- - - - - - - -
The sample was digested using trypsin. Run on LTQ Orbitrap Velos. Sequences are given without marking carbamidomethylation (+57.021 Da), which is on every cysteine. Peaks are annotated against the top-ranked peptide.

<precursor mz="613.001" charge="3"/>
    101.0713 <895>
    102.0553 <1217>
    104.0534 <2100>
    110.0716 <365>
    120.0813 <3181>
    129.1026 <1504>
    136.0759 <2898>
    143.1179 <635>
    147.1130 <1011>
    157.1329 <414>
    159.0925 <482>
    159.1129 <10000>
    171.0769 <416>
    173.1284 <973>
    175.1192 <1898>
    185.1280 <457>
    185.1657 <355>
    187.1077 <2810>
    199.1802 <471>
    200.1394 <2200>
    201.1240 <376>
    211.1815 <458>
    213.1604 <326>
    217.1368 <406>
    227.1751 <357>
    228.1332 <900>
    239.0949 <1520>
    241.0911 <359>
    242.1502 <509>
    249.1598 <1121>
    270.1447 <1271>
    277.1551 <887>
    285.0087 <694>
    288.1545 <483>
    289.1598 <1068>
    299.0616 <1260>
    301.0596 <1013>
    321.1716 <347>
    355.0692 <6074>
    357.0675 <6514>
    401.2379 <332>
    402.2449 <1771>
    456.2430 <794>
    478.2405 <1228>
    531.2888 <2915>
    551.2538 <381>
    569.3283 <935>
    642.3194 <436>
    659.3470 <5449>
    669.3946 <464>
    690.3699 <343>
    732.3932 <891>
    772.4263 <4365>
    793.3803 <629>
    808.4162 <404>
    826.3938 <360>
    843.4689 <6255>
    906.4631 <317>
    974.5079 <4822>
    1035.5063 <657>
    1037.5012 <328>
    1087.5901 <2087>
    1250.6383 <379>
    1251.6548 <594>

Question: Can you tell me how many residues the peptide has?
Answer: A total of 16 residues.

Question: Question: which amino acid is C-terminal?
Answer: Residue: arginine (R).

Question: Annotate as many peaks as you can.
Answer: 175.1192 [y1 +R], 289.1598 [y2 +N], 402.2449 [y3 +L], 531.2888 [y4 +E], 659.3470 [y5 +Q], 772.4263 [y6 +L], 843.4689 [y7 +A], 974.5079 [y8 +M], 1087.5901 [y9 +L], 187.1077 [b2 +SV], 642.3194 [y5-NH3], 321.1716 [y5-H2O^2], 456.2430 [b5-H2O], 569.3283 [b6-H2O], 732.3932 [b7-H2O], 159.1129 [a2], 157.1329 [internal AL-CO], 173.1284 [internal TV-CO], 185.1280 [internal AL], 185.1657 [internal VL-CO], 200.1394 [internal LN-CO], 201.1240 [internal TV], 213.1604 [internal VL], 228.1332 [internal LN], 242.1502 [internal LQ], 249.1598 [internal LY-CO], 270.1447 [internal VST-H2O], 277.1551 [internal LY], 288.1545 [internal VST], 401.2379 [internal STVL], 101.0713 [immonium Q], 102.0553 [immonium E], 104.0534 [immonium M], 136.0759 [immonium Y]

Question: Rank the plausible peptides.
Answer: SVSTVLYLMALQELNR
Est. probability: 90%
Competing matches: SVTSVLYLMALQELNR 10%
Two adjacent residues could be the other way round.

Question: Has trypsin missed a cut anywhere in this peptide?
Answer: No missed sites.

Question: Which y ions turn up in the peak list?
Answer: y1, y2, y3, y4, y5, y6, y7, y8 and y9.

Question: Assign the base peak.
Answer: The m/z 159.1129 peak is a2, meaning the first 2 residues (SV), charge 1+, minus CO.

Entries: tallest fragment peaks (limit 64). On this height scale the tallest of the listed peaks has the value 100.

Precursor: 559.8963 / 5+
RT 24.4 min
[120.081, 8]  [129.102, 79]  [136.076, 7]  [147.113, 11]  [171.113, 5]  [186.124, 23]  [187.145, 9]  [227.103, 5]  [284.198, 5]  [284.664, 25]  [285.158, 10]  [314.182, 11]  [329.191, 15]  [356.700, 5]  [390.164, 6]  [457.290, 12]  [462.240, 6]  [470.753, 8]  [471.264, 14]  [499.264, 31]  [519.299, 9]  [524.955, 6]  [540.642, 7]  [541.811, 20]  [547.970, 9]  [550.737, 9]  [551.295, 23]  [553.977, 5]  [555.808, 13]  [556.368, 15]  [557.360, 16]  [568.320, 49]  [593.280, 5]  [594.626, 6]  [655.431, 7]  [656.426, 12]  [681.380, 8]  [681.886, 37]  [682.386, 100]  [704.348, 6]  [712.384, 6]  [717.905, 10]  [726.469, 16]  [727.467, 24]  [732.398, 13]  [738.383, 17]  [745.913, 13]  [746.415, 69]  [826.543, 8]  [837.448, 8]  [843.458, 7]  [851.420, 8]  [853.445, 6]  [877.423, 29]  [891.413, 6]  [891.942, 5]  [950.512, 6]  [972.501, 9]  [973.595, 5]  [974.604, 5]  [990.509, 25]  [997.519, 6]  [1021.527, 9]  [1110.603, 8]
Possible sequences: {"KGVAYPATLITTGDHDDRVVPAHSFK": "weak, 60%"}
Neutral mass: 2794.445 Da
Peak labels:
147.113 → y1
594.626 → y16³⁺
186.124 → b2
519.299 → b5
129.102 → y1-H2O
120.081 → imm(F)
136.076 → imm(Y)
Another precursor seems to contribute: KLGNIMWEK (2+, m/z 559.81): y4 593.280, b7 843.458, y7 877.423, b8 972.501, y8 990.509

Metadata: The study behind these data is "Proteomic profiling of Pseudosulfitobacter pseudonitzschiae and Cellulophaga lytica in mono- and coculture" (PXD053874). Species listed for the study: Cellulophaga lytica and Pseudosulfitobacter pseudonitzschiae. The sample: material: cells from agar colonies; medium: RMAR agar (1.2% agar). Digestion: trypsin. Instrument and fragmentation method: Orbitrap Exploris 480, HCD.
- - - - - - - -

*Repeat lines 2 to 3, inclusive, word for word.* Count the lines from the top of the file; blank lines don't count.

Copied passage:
<precursor mz="613.001" charge="3"/>
    101.0713 <895>